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His first project away from High Focus Records, ‘Big Talk Vol 1’ comes after Ocean Wisdom announced his creation and signing to Warner label ‘Beyond Measure’ earlier this year. Both ‘Chaos 93’ and ‘Wizville’ revelled in boom-bap beats and other classic hip-hop components that have subverted the sonics coming out of large parts of England recently. This however, is a completely new era for the Brighton emcee, one where he seems to have more creative reign than on previous mixtapes. Not only is the soundscape far more diverse, the project holds a stronger narrative - one that follows Wisdom in the industry trying to deal with executives pestering him for hits.

Throughout the record, Allan Mustafa (who you may know as MC Grindah) voices the character of a coke head manager, discontent with Ocean’s grind and the music he is producing. The album articulates the 26 year old’s responses to him, allowing Wisdom the freedom to experiment with 808 beats and production from the likes of Fatboy Slim - whilst maintaining the hip-hop philosophy he established in his time at High Focus. Carns Hill’s production on ‘MR FIX IT’ is unorthodox in comparison to his decade defining drill tendencies; the trappier tone to this single withholds an infectious baseline, and is inherently groovy. Describing Wiz’s flow as versatile has an air of unoriginality nowadays, however his ability to intonate between double time raps and catchy, slurry hooks on this one is very unique to anything coming from the U.K.

You can tell the Camden native has really relished the opportunity to experiment on Big Talk; the difference between pit ready hits like ‘BREATHIN’, featuring P Money, and more conscious tracks in the calibre of ‘VOICES IN MY HEAD’ is quite extraordinary, but they touch you with similar emotive effect. The sensitive lyricism Ocean offers, as he reflects on a troubled past, “I went through a phase when I was 16, it was weird. I used to want to murder people, voices in my head”, illustrates how much of an outlet his art is for dealing with upbringing and personal insecurities. The proceeding skit ‘VERY CLEVER’ accentuates the heartless nature of the music industry, highlighting the precarious, bipolar attitudes managers can have towards clients - Mustafa labels the tune as ‘emotional bullocks’, but to Wiz it is one that seems to really mean a lot.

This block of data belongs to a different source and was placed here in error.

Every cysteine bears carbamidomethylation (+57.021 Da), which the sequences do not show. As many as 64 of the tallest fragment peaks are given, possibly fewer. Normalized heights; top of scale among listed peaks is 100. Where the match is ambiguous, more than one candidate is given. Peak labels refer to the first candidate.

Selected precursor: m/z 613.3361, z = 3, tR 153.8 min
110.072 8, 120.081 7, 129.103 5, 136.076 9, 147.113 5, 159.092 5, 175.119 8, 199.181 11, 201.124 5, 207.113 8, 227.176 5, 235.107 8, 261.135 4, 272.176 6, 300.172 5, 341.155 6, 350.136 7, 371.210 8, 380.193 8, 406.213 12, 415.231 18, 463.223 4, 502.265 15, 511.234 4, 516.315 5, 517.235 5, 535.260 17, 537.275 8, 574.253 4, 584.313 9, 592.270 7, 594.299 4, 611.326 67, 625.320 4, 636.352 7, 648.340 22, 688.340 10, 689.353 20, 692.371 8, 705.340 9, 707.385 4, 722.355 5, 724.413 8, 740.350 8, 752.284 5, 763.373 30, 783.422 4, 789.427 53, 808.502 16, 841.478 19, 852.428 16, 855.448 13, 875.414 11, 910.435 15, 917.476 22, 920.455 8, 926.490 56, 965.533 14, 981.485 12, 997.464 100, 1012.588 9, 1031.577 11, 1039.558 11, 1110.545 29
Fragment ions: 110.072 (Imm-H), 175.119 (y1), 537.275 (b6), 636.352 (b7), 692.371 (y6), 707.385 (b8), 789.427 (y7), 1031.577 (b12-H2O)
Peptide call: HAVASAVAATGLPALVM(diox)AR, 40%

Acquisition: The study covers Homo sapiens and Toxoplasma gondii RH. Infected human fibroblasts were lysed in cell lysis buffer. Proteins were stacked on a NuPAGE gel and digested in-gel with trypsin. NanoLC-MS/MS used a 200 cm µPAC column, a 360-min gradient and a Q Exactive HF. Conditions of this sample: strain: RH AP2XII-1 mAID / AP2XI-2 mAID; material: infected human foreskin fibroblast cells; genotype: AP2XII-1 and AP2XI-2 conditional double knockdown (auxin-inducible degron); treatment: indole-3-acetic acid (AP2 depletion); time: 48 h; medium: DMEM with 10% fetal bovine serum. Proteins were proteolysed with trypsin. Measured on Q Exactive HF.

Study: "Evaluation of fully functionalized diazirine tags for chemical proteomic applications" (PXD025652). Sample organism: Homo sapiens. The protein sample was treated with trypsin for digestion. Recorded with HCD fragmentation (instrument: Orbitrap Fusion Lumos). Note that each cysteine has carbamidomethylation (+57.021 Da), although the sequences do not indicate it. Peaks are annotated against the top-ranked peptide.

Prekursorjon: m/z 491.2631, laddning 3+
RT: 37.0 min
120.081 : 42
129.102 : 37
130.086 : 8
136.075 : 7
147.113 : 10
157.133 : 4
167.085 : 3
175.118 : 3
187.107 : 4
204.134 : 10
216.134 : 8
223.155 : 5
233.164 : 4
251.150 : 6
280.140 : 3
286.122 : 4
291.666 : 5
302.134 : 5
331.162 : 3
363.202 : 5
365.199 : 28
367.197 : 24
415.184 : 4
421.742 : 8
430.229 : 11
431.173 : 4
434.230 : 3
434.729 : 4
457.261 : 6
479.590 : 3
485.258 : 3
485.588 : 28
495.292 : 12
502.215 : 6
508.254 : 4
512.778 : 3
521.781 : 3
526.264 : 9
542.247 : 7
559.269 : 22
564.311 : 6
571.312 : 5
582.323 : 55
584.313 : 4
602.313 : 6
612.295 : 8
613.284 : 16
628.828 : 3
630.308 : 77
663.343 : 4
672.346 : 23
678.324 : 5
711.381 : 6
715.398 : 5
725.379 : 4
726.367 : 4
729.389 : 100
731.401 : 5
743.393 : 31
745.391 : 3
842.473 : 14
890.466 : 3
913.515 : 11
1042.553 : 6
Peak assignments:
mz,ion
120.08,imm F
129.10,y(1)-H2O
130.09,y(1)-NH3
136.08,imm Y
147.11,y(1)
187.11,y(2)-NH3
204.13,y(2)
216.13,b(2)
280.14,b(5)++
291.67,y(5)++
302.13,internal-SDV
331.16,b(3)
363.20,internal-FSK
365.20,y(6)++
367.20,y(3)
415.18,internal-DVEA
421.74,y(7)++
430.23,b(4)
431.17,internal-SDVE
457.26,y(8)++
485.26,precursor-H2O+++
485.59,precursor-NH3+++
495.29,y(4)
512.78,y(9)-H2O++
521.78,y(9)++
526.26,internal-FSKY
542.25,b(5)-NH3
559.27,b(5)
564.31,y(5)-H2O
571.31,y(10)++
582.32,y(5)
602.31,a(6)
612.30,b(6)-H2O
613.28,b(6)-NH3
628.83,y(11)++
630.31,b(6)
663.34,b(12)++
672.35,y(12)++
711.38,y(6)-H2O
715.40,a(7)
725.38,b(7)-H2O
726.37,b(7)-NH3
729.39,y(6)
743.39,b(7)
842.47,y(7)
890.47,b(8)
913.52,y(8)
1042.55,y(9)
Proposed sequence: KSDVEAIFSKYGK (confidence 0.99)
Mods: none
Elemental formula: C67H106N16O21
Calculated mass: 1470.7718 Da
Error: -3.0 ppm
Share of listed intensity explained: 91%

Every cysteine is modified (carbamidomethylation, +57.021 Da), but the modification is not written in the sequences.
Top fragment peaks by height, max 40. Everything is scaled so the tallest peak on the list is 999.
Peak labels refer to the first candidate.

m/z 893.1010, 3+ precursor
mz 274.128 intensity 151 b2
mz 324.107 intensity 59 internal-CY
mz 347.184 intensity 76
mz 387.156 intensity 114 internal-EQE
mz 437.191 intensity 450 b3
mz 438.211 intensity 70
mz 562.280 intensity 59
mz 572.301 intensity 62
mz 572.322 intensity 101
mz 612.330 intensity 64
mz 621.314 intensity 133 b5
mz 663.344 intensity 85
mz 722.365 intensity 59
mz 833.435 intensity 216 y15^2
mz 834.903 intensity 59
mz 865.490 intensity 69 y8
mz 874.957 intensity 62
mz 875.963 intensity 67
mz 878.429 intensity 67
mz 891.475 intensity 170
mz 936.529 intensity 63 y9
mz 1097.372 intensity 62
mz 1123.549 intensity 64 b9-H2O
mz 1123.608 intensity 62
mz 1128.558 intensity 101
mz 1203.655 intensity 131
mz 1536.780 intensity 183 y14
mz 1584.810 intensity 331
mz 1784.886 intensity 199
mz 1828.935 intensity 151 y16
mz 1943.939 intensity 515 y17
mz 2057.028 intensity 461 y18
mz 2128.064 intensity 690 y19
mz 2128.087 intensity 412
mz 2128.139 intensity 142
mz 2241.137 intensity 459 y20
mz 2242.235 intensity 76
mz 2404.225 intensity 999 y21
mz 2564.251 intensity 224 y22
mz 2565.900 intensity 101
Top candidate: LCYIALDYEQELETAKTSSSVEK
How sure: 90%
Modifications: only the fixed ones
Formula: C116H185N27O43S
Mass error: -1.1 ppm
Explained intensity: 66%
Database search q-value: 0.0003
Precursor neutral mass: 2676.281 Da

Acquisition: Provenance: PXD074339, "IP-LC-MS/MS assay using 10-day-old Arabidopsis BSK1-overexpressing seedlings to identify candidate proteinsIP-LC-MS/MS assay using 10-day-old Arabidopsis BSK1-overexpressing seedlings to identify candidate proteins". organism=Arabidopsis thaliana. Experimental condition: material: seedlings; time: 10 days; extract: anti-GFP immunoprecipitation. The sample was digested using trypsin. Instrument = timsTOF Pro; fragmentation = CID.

The range of styles U.K hip-hop is producing nowadays is a testament to artists like Wiz; the collaboration with rave donnie Fatboy Slim is quite the tune. His multi-syllabic rhyme schemes boss the vintage beat and expand the palette of the album. If engaged with passively, you may find the LP a bit all over the place, but in It’s context songs like this really excel.

Another highlight is ‘Yung Boy’, which shares the essence of previous mixtape ‘Wizville’: “at this age, how are them man drug taking?” has to be one of the hardest opening bars to a track all year, with the Funky Friday reference slapping harder than your Gran's handbag. A few cuts are hard to care for, ‘Chicken Wing’ in particular doesn’t live up to the same standard as a lot of the record. The beat falls a bit flat, and in all seriousness, not even Ocean Wisdom’s lyricism can save a song named after a Kentucky fried delicacy.

October’s been a bit of a dry month for music, by 'BIG TALK VOL.1' has definitely spiced it up. Go and give it a listen.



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